The nice thing about Stephen Few is that, as he is not beholden to any software companies, he can be blunt in his appraisals of the programs we know and love (and hate). Here are a few gems:
“Just for fun, I decided to go all out and take advantage of the one other visual design option that Graphwise offers: the ability to put an image in the background of the graph, which they call a watermark. From the many pictures of animals, buildings, furniture, etc., I decided to dress up the arctic cool version of my graph by appropriately pairing it with a penguin. I particularly like how I was able to make the penguin’s beak reach for the high value of 100,000. This might look cool (arctic cool, even) , but it is an example of dysfunctionality at its worst.” [In what respect is this venture wise?]
“Try to decipher the patterns and values in the following chart. Come on, give it your best shot. Even if I offered a cash prize to anyone who managed to come close, it wouldn’t be worth your effort to try, because you’d be forced to use the prize money to pay a doctor to fix the damage done to your eyes.” [Dysfunction at its finest]
“…Here’s a radar chart that you could use to compare the performance of three products across eight years of time. Did you know that time is circular and that in the year 2007 we have returned to where we began in 1999? Despite this revelation, I’m finding it hard to relinquish my notion that time is linear and my desire to see this information in a simple line graph.” [Dysfunction at its finest]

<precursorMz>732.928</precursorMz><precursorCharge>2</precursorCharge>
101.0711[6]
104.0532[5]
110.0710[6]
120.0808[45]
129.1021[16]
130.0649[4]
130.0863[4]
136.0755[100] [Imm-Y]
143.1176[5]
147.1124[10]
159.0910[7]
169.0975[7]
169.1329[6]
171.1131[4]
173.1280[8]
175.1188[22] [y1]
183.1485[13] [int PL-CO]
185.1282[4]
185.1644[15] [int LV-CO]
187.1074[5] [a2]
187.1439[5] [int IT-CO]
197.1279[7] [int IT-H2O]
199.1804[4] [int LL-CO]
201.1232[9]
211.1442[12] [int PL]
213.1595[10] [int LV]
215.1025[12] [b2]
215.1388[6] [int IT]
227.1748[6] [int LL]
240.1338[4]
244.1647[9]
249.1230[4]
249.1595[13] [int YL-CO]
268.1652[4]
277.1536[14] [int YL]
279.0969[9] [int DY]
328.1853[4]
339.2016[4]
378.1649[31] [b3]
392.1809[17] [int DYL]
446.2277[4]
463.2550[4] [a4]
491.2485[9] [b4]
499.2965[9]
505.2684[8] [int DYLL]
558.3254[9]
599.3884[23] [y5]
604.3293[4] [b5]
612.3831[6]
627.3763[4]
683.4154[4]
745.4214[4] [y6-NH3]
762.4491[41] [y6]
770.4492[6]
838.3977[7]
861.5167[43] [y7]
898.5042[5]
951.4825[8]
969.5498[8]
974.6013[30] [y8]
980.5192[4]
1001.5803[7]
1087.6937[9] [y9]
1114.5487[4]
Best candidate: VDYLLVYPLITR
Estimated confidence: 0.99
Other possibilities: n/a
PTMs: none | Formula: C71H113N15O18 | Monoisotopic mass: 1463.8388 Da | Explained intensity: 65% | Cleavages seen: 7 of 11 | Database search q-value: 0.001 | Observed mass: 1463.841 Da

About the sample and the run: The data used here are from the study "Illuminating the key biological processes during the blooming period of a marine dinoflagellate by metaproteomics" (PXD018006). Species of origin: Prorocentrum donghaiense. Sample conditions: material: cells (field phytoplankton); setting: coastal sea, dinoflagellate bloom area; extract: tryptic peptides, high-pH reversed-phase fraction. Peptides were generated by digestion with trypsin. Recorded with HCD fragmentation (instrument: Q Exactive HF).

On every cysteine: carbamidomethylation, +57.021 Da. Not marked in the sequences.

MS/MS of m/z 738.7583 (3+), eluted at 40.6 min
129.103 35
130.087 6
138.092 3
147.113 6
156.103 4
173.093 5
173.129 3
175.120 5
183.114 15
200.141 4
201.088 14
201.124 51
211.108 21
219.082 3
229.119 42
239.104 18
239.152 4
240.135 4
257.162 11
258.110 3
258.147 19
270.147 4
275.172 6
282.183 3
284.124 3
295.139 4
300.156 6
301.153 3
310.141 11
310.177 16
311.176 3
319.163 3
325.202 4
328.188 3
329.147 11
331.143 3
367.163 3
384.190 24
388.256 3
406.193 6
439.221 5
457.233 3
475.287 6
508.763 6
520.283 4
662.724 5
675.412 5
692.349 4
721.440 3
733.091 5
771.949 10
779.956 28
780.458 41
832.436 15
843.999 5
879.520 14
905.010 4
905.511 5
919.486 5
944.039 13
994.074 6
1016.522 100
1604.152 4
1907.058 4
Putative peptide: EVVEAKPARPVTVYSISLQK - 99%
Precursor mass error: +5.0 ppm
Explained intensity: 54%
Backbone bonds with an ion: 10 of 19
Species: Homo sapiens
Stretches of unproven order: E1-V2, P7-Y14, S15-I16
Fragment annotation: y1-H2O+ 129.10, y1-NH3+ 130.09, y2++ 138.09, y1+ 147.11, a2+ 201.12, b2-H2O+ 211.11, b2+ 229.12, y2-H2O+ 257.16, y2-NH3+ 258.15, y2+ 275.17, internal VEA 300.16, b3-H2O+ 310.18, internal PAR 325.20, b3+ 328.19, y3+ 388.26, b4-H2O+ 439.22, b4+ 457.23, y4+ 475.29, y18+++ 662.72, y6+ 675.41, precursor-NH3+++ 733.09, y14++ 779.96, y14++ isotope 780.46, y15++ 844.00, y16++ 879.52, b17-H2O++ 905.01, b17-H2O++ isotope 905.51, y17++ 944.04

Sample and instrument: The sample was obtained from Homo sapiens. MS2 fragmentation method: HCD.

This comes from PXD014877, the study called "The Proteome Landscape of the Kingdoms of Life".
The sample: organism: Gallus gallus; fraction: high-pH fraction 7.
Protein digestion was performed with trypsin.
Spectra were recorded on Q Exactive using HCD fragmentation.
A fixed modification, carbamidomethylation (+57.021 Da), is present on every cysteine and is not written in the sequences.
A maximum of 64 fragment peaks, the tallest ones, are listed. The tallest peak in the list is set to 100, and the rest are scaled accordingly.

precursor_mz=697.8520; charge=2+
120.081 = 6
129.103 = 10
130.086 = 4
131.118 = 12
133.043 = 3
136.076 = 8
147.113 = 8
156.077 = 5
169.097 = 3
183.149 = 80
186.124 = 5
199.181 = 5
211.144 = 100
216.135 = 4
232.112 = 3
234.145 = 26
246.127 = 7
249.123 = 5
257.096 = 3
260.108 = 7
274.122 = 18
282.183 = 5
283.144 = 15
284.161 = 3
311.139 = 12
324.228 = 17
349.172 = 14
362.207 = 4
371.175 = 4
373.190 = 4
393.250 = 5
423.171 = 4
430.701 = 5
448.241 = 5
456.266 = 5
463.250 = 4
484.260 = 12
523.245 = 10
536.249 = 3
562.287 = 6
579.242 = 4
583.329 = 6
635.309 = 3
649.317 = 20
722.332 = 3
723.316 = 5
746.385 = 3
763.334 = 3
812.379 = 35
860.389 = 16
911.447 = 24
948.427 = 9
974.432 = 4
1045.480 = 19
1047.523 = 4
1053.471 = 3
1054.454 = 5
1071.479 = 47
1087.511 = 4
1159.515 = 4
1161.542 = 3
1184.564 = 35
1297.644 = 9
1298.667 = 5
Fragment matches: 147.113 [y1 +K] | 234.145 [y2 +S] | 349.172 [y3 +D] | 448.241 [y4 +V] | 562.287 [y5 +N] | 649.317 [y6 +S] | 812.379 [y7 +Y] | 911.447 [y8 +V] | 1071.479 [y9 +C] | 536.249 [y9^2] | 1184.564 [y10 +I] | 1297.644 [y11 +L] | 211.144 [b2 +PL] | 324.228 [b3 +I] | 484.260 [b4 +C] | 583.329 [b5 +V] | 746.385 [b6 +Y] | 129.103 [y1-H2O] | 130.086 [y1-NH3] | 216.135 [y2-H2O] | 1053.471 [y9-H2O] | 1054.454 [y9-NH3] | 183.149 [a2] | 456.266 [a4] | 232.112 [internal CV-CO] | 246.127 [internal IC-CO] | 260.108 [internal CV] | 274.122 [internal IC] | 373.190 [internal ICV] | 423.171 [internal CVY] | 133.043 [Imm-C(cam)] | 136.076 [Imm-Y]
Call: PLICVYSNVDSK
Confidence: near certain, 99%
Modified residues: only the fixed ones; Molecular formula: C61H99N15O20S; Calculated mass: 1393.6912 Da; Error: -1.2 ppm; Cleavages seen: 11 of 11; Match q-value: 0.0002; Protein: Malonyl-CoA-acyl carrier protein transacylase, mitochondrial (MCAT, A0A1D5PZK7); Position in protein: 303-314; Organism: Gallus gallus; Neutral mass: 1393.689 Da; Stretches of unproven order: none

“A vendor that claims to be the best, which this one unabashedly claims (just like every other major BI vendor), should be ashamed of selling such moronic products. Don’t reward them for irresponsible work—products that assume their customers are halfwits—by wasting your money on them.” [Fast track to nowhere]
“…Don’t insult the intelligence of the business intelligence community by gluing a carrot on the head of a goat and calling it a unicorn. That only works at carnivals for children and drunks.” [Newsflash: BI discovers the obvious]
This is not a knock on him; I’m a little jealous. I think his books are fantastic (and have the new one on preorder), thoroughly enjoyed his keynote at the QlikView partner conference last year, and have no doubt of his objectivity. He’s doing his job. Mine is to communicate data effectively…even with some of the tools he is referencing in those quotes. It is possible, even if it cannot be found in the vendors’ sales material or default visualization settings.